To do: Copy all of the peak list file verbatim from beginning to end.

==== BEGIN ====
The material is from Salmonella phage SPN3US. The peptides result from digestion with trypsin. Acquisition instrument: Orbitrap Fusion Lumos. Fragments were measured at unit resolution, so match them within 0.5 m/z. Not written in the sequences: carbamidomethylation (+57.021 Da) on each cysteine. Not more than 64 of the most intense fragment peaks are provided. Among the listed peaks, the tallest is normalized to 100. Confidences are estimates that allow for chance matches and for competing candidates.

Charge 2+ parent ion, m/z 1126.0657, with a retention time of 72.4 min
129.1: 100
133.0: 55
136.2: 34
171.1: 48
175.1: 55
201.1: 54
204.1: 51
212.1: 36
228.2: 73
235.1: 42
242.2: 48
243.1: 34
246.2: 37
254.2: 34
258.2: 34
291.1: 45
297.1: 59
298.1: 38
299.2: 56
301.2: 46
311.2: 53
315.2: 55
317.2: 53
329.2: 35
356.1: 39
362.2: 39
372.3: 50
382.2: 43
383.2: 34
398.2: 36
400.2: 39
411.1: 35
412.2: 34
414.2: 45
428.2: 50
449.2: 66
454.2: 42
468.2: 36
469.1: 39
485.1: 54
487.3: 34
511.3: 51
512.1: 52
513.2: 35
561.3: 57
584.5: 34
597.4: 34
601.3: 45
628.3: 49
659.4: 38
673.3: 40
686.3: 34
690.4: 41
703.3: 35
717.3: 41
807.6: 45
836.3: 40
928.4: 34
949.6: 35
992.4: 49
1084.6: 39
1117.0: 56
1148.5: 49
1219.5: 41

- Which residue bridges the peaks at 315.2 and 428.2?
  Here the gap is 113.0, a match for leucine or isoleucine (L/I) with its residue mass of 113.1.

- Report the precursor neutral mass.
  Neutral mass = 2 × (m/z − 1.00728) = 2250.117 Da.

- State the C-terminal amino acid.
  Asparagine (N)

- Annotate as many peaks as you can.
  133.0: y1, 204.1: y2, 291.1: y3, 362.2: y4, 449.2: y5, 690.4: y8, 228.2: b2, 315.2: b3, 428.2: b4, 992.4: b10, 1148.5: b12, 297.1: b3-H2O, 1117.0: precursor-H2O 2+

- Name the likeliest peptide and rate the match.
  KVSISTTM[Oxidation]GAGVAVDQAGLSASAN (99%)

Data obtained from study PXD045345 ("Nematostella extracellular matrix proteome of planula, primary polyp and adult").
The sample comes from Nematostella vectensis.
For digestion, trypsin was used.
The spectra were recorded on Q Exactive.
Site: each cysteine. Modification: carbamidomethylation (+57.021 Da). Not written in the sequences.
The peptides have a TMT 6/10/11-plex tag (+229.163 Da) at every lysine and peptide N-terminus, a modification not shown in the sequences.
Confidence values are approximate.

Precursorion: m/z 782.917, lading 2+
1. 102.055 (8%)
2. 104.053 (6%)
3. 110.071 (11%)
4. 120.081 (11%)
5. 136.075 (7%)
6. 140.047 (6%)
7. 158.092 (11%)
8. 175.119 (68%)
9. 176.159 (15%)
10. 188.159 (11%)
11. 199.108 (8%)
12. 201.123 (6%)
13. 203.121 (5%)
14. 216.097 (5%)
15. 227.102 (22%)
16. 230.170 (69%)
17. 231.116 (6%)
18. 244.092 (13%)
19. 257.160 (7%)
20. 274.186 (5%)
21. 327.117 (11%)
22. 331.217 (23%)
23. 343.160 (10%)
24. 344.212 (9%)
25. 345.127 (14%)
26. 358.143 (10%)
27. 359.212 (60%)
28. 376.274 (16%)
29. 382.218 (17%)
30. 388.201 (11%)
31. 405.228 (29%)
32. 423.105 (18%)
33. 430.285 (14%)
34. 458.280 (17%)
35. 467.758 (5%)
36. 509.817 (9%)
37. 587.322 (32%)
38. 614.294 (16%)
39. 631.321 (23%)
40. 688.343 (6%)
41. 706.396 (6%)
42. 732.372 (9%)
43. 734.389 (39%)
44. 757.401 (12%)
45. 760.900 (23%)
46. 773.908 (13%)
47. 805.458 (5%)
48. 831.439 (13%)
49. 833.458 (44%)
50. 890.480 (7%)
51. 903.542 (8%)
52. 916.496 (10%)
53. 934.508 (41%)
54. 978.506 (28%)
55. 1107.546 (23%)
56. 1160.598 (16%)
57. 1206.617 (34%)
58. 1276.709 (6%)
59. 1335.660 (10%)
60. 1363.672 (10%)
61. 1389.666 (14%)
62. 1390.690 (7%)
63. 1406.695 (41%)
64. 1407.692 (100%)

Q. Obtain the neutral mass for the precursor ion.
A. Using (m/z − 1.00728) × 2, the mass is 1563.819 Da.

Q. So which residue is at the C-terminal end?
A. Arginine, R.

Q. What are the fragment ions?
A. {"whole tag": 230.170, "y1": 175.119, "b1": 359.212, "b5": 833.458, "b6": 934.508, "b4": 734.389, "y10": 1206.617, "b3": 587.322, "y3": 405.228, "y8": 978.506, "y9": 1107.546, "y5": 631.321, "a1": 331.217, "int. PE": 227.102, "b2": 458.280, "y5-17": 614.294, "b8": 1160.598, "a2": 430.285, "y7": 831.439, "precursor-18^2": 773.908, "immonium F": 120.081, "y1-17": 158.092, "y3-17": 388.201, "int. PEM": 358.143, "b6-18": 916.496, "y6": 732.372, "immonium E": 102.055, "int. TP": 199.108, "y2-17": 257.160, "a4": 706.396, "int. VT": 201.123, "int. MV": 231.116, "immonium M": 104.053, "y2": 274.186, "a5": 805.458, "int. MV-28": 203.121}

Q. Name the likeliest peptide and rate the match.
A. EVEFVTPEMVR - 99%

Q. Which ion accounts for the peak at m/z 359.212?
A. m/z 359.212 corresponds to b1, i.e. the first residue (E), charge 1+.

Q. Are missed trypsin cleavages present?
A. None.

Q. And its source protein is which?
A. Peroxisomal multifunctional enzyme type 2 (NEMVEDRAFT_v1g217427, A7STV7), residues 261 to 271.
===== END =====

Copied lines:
The material is from Salmonella phage SPN3US. The peptides result from digestion with trypsin. Acquisition instrument: Orbitrap Fusion Lumos. Fragments were measured at unit resolution, so match them within 0.5 m/z. Not written in the sequences: carbamidomethylation (+57.021 Da) on each cysteine. Not more than 64 of the most intense fragment peaks are provided. Among the listed peaks, the tallest is normalized to 100. Confidences are estimates that allow for chance matches and for competing candidates.

Charge 2+ parent ion, m/z 1126.0657, with a retention time of 72.4 min
129.1: 100
133.0: 55
136.2: 34
171.1: 48
175.1: 55
201.1: 54
204.1: 51
212.1: 36
228.2: 73
235.1: 42
242.2: 48
243.1: 34
246.2: 37
254.2: 34
258.2: 34
291.1: 45
297.1: 59
298.1: 38
299.2: 56
301.2: 46
311.2: 53
315.2: 55
317.2: 53
329.2: 35
356.1: 39
362.2: 39
372.3: 50
382.2: 43
383.2: 34
398.2: 36
400.2: 39
411.1: 35
412.2: 34
414.2: 45
428.2: 50
449.2: 66
454.2: 42
468.2: 36
469.1: 39
485.1: 54
487.3: 34
511.3: 51
512.1: 52
513.2: 35
561.3: 57
584.5: 34
597.4: 34
601.3: 45
628.3: 49
659.4: 38
673.3: 40
686.3: 34
690.4: 41
703.3: 35
717.3: 41
807.6: 45
836.3: 40
928.4: 34
949.6: 35
992.4: 49
1084.6: 39
1117.0: 56
1148.5: 49
1219.5: 41

- Which residue bridges the peaks at 315.2 and 428.2?
  Here the gap is 113.0, a match for leucine or isoleucine (L/I) with its residue mass of 113.1.

- Report the precursor neutral mass.
  Neutral mass = 2 × (m/z − 1.00728) = 2250.117 Da.

- State the C-terminal amino acid.
  Asparagine (N)

- Annotate as many peaks as you can.
  133.0: y1, 204.1: y2, 291.1: y3, 362.2: y4, 449.2: y5, 690.4: y8, 228.2: b2, 315.2: b3, 428.2: b4, 992.4: b10, 1148.5: b12, 297.1: b3-H2O, 1117.0: precursor-H2O 2+

- Name the likeliest peptide and rate the match.
  KVSISTTM[Oxidation]GAGVAVDQAGLSASAN (99%)

Data obtained from study PXD045345 ("Nematostella extracellular matrix proteome of planula, primary polyp and adult").
The sample comes from Nematostella vectensis.
For digestion, trypsin was used.
The spectra were recorded on Q Exactive.
Site: each cysteine. Modification: carbamidomethylation (+57.021 Da). Not written in the sequences.
The peptides have a TMT 6/10/11-plex tag (+229.163 Da) at every lysine and peptide N-terminus, a modification not shown in the sequences.
Confidence values are approximate.

Precursorion: m/z 782.917, lading 2+
1. 102.055 (8%)
2. 104.053 (6%)
3. 110.071 (11%)
4. 120.081 (11%)
5. 136.075 (7%)
6. 140.047 (6%)
7. 158.092 (11%)
8. 175.119 (68%)
9. 176.159 (15%)
10. 188.159 (11%)
11. 199.108 (8%)
12. 201.123 (6%)
13. 203.121 (5%)
14. 216.097 (5%)
15. 227.102 (22%)
16. 230.170 (69%)
17. 231.116 (6%)
18. 244.092 (13%)
19. 257.160 (7%)
20. 274.186 (5%)
21. 327.117 (11%)
22. 331.217 (23%)
23. 343.160 (10%)
24. 344.212 (9%)
25. 345.127 (14%)
26. 358.143 (10%)
27. 359.212 (60%)
28. 376.274 (16%)
29. 382.218 (17%)
30. 388.201 (11%)
31. 405.228 (29%)
32. 423.105 (18%)
33. 430.285 (14%)
34. 458.280 (17%)
35. 467.758 (5%)
36. 509.817 (9%)
37. 587.322 (32%)
38. 614.294 (16%)
39. 631.321 (23%)
40. 688.343 (6%)
41. 706.396 (6%)
42. 732.372 (9%)
43. 734.389 (39%)
44. 757.401 (12%)
45. 760.900 (23%)
46. 773.908 (13%)
47. 805.458 (5%)
48. 831.439 (13%)
49. 833.458 (44%)
50. 890.480 (7%)
51. 903.542 (8%)
52. 916.496 (10%)
53. 934.508 (41%)
54. 978.506 (28%)
55. 1107.546 (23%)
56. 1160.598 (16%)
57. 1206.617 (34%)
58. 1276.709 (6%)
59. 1335.660 (10%)
60. 1363.672 (10%)
61. 1389.666 (14%)
62. 1390.690 (7%)
63. 1406.695 (41%)
64. 1407.692 (100%)

Q. Obtain the neutral mass for the precursor ion.
A. Using (m/z − 1.00728) × 2, the mass is 1563.819 Da.

Q. So which residue is at the C-terminal end?
A. Arginine, R.

Q. What are the fragment ions?
A. {"whole tag": 230.170, "y1": 175.119, "b1": 359.212, "b5": 833.458, "b6": 934.508, "b4": 734.389, "y10": 1206.617, "b3": 587.322, "y3": 405.228, "y8": 978.506, "y9": 1107.546, "y5": 631.321, "a1": 331.217, "int. PE": 227.102, "b2": 458.280, "y5-17": 614.294, "b8": 1160.598, "a2": 430.285, "y7": 831.439, "precursor-18^2": 773.908, "immonium F": 120.081, "y1-17": 158.092, "y3-17": 388.201, "int. PEM": 358.143, "b6-18": 916.496, "y6": 732.372, "immonium E": 102.055, "int. TP": 199.108, "y2-17": 257.160, "a4": 706.396, "int. VT": 201.123, "int. MV": 231.116, "immonium M": 104.053, "y2": 274.186, "a5": 805.458, "int. MV-28": 203.121}

Q. Name the likeliest peptide and rate the match.
A. EVEFVTPEMVR - 99%

Q. Which ion accounts for the peak at m/z 359.212?
A. m/z 359.212 corresponds to b1, i.e. the first residue (E), charge 1+.

Q. Are missed trypsin cleavages present?
A. None.

Q. And its source protein is which?
A. Peroxisomal multifunctional enzyme type 2 (NEMVEDRAFT_v1g217427, A7STV7), residues 261 to 271.